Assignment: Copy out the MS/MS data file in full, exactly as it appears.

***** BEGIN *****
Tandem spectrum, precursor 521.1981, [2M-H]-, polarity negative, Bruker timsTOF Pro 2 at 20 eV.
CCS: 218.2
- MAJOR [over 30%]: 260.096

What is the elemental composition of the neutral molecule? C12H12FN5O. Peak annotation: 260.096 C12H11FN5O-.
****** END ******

Tandem spectrum, precursor 521.1981, [2M-H]-, polarity negative, Bruker timsTOF Pro 2 at 20 eV.
CCS: 218.2
- MAJOR [over 30%]: 260.096

What is the elemental composition of the neutral molecule? C12H12FN5O. Peak annotation: 260.096 C12H11FN5O-.